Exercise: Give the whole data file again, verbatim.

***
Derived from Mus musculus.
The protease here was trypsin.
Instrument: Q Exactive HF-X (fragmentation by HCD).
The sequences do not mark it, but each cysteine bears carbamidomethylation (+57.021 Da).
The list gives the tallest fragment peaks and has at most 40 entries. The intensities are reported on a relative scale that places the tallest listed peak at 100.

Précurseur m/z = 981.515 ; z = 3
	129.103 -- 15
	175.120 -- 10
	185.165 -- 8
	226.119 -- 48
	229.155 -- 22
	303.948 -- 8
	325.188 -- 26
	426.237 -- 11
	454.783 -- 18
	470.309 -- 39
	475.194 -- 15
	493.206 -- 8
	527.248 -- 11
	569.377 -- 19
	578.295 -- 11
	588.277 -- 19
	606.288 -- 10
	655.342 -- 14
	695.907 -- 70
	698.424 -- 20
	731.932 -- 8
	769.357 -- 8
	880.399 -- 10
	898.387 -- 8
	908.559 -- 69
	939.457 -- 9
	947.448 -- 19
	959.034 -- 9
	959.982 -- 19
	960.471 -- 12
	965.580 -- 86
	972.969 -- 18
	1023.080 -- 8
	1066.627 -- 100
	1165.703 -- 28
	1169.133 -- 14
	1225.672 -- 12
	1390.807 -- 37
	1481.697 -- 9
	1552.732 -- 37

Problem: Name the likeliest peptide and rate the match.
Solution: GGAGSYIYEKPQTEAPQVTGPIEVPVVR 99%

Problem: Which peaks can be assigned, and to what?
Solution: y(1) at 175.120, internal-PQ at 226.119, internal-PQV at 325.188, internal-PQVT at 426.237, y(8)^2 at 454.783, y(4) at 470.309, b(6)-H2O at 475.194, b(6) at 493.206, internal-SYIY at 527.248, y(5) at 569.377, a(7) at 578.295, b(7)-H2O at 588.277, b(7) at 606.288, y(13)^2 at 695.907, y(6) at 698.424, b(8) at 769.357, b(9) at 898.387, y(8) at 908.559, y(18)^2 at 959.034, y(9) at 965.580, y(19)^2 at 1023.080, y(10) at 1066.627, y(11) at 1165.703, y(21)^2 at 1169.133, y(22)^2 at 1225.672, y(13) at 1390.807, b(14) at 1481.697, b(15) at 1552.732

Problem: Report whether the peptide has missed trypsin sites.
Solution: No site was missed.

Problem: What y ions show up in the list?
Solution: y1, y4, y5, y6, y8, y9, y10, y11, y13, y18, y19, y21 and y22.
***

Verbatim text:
Derived from Mus musculus.
The protease here was trypsin.
Instrument: Q Exactive HF-X (fragmentation by HCD).
The sequences do not mark it, but each cysteine bears carbamidomethylation (+57.021 Da).
The list gives the tallest fragment peaks and has at most 40 entries. The intensities are reported on a relative scale that places the tallest listed peak at 100.

Précurseur m/z = 981.515 ; z = 3
	129.103 -- 15
	175.120 -- 10
	185.165 -- 8
	226.119 -- 48
	229.155 -- 22
	303.948 -- 8
	325.188 -- 26
	426.237 -- 11
	454.783 -- 18
	470.309 -- 39
	475.194 -- 15
	493.206 -- 8
	527.248 -- 11
	569.377 -- 19
	578.295 -- 11
	588.277 -- 19
	606.288 -- 10
	655.342 -- 14
	695.907 -- 70
	698.424 -- 20
	731.932 -- 8
	769.357 -- 8
	880.399 -- 10
	898.387 -- 8
	908.559 -- 69
	939.457 -- 9
	947.448 -- 19
	959.034 -- 9
	959.982 -- 19
	960.471 -- 12
	965.580 -- 86
	972.969 -- 18
	1023.080 -- 8
	1066.627 -- 100
	1165.703 -- 28
	1169.133 -- 14
	1225.672 -- 12
	1390.807 -- 37
	1481.697 -- 9
	1552.732 -- 37

Problem: Name the likeliest peptide and rate the match.
Solution: GGAGSYIYEKPQTEAPQVTGPIEVPVVR 99%

Problem: Which peaks can be assigned, and to what?
Solution: y(1) at 175.120, internal-PQ at 226.119, internal-PQV at 325.188, internal-PQVT at 426.237, y(8)^2 at 454.783, y(4) at 470.309, b(6)-H2O at 475.194, b(6) at 493.206, internal-SYIY at 527.248, y(5) at 569.377, a(7) at 578.295, b(7)-H2O at 588.277, b(7) at 606.288, y(13)^2 at 695.907, y(6) at 698.424, b(8) at 769.357, b(9) at 898.387, y(8) at 908.559, y(18)^2 at 959.034, y(9) at 965.580, y(19)^2 at 1023.080, y(10) at 1066.627, y(11) at 1165.703, y(21)^2 at 1169.133, y(22)^2 at 1225.672, y(13) at 1390.807, b(14) at 1481.697, b(15) at 1552.732

Problem: Report whether the peptide has missed trypsin sites.
Solution: No site was missed.

Problem: What y ions show up in the list?
Solution: y1, y4, y5, y6, y8, y9, y10, y11, y13, y18, y19, y21 and y22.